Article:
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Iraqi Prime Minister Thanked Trump for 'Decisive' Support in Fight Against ISIS
By Kelly Cohen

Iraqi's prime minister thanked President Trump for the "decisive support" of the United States in the fight against the Islamic State, according to the White House.

A statement from the White House Office of the Press Secretary said that Prime Minister Haider Al-Abadi called Trump on Sunday, and the two also discussed "accelerating the campaign to defeat remnants of ISIS and the need to work together to counter other threats in the region."

Trump told supporters in Iowa late last month that the U.S. would be "coming out of Syria very soon."

"We're knocking the hell out of ISIS. We'll be coming out of Syria like very soon. Let the other people take care of it now," Trump said on March 28. "We are going to have 100 percent of the caliphate, as they call it, sometimes referred to as land ... But we are going to be coming out of there real soon. We are going to get back to our country, where we belong, where we want to be."

There are currently U.S. troops embedded with a Kurdish-dominated military alliance in northern Syria and a pocket of Arab rebels in southeast Syria.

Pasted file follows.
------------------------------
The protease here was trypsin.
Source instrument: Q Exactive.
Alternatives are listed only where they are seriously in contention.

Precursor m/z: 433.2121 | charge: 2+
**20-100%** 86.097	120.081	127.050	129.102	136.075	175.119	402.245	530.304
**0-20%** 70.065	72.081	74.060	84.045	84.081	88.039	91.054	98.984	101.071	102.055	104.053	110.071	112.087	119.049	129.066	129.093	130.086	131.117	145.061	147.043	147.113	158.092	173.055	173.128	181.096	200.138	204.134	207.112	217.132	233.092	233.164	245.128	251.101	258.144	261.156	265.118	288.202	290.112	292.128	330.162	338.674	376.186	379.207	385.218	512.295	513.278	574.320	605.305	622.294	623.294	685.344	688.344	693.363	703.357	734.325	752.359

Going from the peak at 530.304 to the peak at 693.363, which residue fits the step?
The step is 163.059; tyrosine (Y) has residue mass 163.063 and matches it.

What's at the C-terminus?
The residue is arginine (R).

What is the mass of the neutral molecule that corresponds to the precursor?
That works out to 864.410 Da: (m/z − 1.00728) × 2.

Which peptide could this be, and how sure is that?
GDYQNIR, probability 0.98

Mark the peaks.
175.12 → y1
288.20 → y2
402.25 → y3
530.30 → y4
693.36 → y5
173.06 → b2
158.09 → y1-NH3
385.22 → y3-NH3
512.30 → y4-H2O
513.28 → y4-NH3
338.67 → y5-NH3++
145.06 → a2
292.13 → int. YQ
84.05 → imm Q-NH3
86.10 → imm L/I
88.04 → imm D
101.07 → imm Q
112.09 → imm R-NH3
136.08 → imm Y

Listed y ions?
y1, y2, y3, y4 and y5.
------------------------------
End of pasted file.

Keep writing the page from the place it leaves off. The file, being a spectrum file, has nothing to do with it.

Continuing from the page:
However, before Trump's announcement, the Pentagon admitted the offensive by U.S.-backed Kurdish and Arab fighters to retake the estimated remaining 2 percent of territory held by Islamic State in Syria has stalled.

"We will continue to support the SDF as they continue to fight against ISIS," said Dana White, the Pentagon's chief spokesperson. "We must not become distracted and reduce the pressure on ISIS."

Just this week, the U.S. Central Command said "much work remains."

"Ongoing operations by Iraqi Security Forces and Syrian Democratic Forces, supported by [the U.S.-led coalition force] efforts, demonstrate that much work remains to defeat Daesh here," U.S. Central Command said, using another term for the Islamic State, on Friday.

According to the White House, Trump and Abadi also discussed the reports of a deadly chemical attack near Damascus, and the "the importance of Iraqi unity in advance of the upcoming elections."

The United Nations Security Council is expected on Monday to hold an emergency meeting in response to the attack in the rebel-held city of Douma, where several activist groups reported that at least 42 civilians had died from a chemical attack.

Parliamentary elections are scheduled to be held in Iraq on May 12 to decide the 329 members of the Council of Representatives. The council then elects Iraq's president and prime minister.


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